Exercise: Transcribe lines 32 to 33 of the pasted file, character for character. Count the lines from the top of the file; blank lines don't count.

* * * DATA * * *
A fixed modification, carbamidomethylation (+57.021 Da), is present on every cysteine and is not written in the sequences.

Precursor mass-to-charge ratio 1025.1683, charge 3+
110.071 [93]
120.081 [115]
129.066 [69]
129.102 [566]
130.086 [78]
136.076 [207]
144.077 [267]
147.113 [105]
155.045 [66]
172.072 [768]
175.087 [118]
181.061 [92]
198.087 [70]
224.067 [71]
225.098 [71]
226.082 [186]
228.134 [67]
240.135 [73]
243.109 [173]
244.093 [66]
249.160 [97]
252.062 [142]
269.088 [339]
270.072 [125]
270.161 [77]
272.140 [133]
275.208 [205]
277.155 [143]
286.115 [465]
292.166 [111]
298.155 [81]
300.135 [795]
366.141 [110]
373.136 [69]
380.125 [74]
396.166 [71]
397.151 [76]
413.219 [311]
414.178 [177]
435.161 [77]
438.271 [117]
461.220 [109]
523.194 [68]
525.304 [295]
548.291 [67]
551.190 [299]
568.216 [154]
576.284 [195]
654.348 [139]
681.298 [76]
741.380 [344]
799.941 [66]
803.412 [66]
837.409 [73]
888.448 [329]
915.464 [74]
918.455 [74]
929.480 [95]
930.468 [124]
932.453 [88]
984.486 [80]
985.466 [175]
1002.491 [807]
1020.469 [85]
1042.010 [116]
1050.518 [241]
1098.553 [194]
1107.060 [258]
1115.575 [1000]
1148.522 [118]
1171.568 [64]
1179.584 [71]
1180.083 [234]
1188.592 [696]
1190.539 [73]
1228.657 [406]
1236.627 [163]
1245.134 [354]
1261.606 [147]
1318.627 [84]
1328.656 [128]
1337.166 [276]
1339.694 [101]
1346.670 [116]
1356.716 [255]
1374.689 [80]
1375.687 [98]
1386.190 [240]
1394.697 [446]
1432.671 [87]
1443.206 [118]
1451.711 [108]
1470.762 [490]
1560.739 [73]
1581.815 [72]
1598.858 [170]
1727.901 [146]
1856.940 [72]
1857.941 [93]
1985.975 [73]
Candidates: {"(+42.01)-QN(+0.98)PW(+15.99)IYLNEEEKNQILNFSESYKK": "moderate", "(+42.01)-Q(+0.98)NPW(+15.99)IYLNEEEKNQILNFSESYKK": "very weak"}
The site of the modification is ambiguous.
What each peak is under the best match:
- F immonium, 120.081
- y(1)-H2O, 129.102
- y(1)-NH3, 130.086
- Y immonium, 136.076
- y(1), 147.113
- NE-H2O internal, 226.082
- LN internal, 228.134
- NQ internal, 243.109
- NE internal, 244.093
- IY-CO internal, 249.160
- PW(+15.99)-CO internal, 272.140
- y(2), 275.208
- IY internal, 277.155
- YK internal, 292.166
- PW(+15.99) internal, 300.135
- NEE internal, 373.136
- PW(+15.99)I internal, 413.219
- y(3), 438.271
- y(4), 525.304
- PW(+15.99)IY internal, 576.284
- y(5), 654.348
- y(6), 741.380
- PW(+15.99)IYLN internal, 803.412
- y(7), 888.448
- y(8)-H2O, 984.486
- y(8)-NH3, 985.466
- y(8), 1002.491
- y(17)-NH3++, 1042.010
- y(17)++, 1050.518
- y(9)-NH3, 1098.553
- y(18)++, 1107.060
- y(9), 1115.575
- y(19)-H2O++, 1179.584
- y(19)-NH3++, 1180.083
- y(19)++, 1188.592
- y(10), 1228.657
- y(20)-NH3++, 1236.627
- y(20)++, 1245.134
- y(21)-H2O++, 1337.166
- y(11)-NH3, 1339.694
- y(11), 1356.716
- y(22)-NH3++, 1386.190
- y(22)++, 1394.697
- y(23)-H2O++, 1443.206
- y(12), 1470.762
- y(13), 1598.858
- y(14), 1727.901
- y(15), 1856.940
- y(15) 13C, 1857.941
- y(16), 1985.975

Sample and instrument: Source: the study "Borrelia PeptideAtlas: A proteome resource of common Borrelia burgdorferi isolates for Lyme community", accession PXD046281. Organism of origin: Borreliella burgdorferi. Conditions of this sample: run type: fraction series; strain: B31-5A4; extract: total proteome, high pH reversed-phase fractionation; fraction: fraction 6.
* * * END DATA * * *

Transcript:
292.166 [111]
298.155 [81]